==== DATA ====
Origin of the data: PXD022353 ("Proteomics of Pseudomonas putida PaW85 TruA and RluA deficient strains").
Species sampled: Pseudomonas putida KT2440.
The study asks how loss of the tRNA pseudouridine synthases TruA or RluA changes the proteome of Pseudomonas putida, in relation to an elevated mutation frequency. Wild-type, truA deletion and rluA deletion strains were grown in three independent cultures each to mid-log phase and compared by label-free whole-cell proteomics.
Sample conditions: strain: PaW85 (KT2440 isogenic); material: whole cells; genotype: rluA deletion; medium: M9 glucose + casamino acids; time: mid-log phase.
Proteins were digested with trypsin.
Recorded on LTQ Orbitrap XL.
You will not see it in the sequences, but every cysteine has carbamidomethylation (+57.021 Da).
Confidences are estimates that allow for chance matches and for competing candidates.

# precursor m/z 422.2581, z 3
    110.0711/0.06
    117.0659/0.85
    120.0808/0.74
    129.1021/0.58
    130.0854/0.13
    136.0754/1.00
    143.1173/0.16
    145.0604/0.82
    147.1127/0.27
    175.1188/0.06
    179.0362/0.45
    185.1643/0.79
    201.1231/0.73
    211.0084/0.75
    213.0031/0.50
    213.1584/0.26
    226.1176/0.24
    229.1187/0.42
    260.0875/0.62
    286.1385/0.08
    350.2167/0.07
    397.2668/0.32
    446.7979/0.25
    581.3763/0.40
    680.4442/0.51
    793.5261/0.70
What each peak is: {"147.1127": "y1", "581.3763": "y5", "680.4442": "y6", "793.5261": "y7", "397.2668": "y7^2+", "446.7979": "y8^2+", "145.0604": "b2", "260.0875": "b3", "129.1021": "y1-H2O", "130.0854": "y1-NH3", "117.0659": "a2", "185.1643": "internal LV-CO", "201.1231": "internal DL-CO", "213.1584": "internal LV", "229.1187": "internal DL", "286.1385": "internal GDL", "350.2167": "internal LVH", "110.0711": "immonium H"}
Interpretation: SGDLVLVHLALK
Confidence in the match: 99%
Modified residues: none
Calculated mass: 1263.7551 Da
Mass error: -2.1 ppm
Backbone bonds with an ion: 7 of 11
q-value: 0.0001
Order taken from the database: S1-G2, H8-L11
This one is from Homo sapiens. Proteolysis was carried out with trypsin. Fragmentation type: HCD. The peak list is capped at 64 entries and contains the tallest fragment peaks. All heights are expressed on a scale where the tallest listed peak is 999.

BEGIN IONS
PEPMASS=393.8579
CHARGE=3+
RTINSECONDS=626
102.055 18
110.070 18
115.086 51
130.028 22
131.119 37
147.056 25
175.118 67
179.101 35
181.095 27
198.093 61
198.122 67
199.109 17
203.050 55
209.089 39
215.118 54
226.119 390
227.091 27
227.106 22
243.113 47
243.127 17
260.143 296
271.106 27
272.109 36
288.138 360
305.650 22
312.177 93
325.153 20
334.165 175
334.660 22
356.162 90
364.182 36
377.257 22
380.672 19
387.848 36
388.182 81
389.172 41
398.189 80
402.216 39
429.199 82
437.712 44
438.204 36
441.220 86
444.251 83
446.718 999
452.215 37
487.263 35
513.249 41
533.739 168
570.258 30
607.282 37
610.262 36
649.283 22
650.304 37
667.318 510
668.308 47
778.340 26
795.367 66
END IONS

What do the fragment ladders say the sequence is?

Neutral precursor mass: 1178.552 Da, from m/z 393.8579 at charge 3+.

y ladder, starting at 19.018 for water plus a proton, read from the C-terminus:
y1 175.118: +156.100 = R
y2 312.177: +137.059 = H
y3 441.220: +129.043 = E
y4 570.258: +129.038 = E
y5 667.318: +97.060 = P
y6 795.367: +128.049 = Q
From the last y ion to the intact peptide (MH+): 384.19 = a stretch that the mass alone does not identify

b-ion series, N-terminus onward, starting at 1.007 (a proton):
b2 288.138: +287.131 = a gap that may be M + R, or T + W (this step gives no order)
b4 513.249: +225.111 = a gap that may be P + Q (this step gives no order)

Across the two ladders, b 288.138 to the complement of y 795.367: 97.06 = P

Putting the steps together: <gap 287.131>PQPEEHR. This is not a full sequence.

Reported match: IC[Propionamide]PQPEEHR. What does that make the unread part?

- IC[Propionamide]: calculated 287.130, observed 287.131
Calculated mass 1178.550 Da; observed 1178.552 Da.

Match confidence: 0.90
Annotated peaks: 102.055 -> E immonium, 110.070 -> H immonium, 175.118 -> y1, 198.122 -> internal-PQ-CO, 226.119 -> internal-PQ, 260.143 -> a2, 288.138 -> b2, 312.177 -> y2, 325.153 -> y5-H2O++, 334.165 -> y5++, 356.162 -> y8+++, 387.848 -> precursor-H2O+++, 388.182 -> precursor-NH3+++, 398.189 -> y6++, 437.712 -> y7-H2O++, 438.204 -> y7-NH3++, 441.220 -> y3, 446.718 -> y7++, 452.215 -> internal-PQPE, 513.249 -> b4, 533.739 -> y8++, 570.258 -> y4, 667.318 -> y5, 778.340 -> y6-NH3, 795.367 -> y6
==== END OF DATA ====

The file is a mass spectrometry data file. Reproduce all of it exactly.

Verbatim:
Origin of the data: PXD022353 ("Proteomics of Pseudomonas putida PaW85 TruA and RluA deficient strains").
Species sampled: Pseudomonas putida KT2440.
The study asks how loss of the tRNA pseudouridine synthases TruA or RluA changes the proteome of Pseudomonas putida, in relation to an elevated mutation frequency. Wild-type, truA deletion and rluA deletion strains were grown in three independent cultures each to mid-log phase and compared by label-free whole-cell proteomics.
Sample conditions: strain: PaW85 (KT2440 isogenic); material: whole cells; genotype: rluA deletion; medium: M9 glucose + casamino acids; time: mid-log phase.
Proteins were digested with trypsin.
Recorded on LTQ Orbitrap XL.
You will not see it in the sequences, but every cysteine has carbamidomethylation (+57.021 Da).
Confidences are estimates that allow for chance matches and for competing candidates.

# precursor m/z 422.2581, z 3
    110.0711/0.06
    117.0659/0.85
    120.0808/0.74
    129.1021/0.58
    130.0854/0.13
    136.0754/1.00
    143.1173/0.16
    145.0604/0.82
    147.1127/0.27
    175.1188/0.06
    179.0362/0.45
    185.1643/0.79
    201.1231/0.73
    211.0084/0.75
    213.0031/0.50
    213.1584/0.26
    226.1176/0.24
    229.1187/0.42
    260.0875/0.62
    286.1385/0.08
    350.2167/0.07
    397.2668/0.32
    446.7979/0.25
    581.3763/0.40
    680.4442/0.51
    793.5261/0.70
What each peak is: {"147.1127": "y1", "581.3763": "y5", "680.4442": "y6", "793.5261": "y7", "397.2668": "y7^2+", "446.7979": "y8^2+", "145.0604": "b2", "260.0875": "b3", "129.1021": "y1-H2O", "130.0854": "y1-NH3", "117.0659": "a2", "185.1643": "internal LV-CO", "201.1231": "internal DL-CO", "213.1584": "internal LV", "229.1187": "internal DL", "286.1385": "internal GDL", "350.2167": "internal LVH", "110.0711": "immonium H"}
Interpretation: SGDLVLVHLALK
Confidence in the match: 99%
Modified residues: none
Calculated mass: 1263.7551 Da
Mass error: -2.1 ppm
Backbone bonds with an ion: 7 of 11
q-value: 0.0001
Order taken from the database: S1-G2, H8-L11
This one is from Homo sapiens. Proteolysis was carried out with trypsin. Fragmentation type: HCD. The peak list is capped at 64 entries and contains the tallest fragment peaks. All heights are expressed on a scale where the tallest listed peak is 999.

BEGIN IONS
PEPMASS=393.8579
CHARGE=3+
RTINSECONDS=626
102.055 18
110.070 18
115.086 51
130.028 22
131.119 37
147.056 25
175.118 67
179.101 35
181.095 27
198.093 61
198.122 67
199.109 17
203.050 55
209.089 39
215.118 54
226.119 390
227.091 27
227.106 22
243.113 47
243.127 17
260.143 296
271.106 27
272.109 36
288.138 360
305.650 22
312.177 93
325.153 20
334.165 175
334.660 22
356.162 90
364.182 36
377.257 22
380.672 19
387.848 36
388.182 81
389.172 41
398.189 80
402.216 39
429.199 82
437.712 44
438.204 36
441.220 86
444.251 83
446.718 999
452.215 37
487.263 35
513.249 41
533.739 168
570.258 30
607.282 37
610.262 36
649.283 22
650.304 37
667.318 510
668.308 47
778.340 26
795.367 66
END IONS

What do the fragment ladders say the sequence is?

Neutral precursor mass: 1178.552 Da, from m/z 393.8579 at charge 3+.

y ladder, starting at 19.018 for water plus a proton, read from the C-terminus:
y1 175.118: +156.100 = R
y2 312.177: +137.059 = H
y3 441.220: +129.043 = E
y4 570.258: +129.038 = E
y5 667.318: +97.060 = P
y6 795.367: +128.049 = Q
From the last y ion to the intact peptide (MH+): 384.19 = a stretch that the mass alone does not identify

b-ion series, N-terminus onward, starting at 1.007 (a proton):
b2 288.138: +287.131 = a gap that may be M + R, or T + W (this step gives no order)
b4 513.249: +225.111 = a gap that may be P + Q (this step gives no order)

Across the two ladders, b 288.138 to the complement of y 795.367: 97.06 = P

Putting the steps together: <gap 287.131>PQPEEHR. This is not a full sequence.

Reported match: IC[Propionamide]PQPEEHR. What does that make the unread part?

- IC[Propionamide]: calculated 287.130, observed 287.131
Calculated mass 1178.550 Da; observed 1178.552 Da.

Match confidence: 0.90
Annotated peaks: 102.055 -> E immonium, 110.070 -> H immonium, 175.118 -> y1, 198.122 -> internal-PQ-CO, 226.119 -> internal-PQ, 260.143 -> a2, 288.138 -> b2, 312.177 -> y2, 325.153 -> y5-H2O++, 334.165 -> y5++, 356.162 -> y8+++, 387.848 -> precursor-H2O+++, 388.182 -> precursor-NH3+++, 398.189 -> y6++, 437.712 -> y7-H2O++, 438.204 -> y7-NH3++, 441.220 -> y3, 446.718 -> y7++, 452.215 -> internal-PQPE, 513.249 -> b4, 533.739 -> y8++, 570.258 -> y4, 667.318 -> y5, 778.340 -> y6-NH3, 795.367 -> y6